Themes and Meanings (Masterplots II: American Fiction Series, Revised Edition)
Oates’s main purpose is to depict the impact of race and class in America. The tragedy of Jinx Fairchild suggests that while the black man can use the narrow venue of sports as a way to achieve the American Dream, he is still largely disenfranchised. Race and class have also formed the character of Iris Courtney. Her increasingly erotic relationship with Jinx must be kept secret; in addition, the status of Jinx as a forbidden love seems to intensify her feelings. Iris cannot have a relationship with Jinx that is not premised on the racism of her society.
While Iris does not have the barriers of race to prevent her from rising in the world, her success is a betrayal of her class and of herself. The idyllic life of the Savages contrasts in an almost grotesque way with the novel’s previous scenes of turmoil and tragedy. For all their charm, the Savages preside over an America of injustice and inequality. By making sure the Savages do not appear until the final section of the novel, Oates demonstrates their separation from the rest of America. It is Iris who has the eyes to see that America is “two nations.” Although she looks as if she is one of the elite, her roots are in the working-class town of Hammond, home of the “other” America. Yet the sense of liberation and security Iris enjoys has come at a cost. The Savages, like a test case from Sigmund Freud’s analysis of civilization and its discontents, in which desire is renounced in exchange...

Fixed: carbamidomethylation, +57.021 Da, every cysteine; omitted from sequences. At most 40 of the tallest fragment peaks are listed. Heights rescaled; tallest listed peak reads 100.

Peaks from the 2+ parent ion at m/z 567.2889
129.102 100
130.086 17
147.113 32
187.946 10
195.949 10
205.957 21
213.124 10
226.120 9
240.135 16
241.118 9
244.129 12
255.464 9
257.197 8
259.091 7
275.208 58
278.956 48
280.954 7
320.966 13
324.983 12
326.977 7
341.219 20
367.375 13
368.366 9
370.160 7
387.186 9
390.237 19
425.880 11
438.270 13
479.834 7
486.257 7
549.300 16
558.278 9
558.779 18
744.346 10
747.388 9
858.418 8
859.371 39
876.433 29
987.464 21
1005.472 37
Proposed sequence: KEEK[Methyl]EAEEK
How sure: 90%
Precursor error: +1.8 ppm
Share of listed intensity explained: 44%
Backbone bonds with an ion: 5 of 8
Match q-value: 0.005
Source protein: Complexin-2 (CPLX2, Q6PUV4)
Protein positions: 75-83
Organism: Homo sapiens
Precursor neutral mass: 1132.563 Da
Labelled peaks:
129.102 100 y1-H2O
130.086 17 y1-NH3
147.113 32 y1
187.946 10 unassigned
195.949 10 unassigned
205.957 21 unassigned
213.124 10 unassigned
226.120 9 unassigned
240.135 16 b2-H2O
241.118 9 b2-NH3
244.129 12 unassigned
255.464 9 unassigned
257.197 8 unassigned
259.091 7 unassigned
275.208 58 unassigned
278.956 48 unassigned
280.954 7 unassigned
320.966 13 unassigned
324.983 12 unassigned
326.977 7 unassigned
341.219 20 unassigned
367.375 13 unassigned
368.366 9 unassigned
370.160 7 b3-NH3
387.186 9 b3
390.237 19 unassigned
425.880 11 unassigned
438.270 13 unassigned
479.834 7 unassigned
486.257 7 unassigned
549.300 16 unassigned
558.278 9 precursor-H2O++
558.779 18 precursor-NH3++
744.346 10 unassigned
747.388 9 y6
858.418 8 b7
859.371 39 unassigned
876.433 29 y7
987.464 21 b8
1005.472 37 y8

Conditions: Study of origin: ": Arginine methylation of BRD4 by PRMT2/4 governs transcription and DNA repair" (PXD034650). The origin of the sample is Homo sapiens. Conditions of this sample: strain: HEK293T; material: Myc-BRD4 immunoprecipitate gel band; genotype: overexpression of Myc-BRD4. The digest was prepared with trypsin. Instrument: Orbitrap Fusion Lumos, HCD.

(The entire section is 509 words.)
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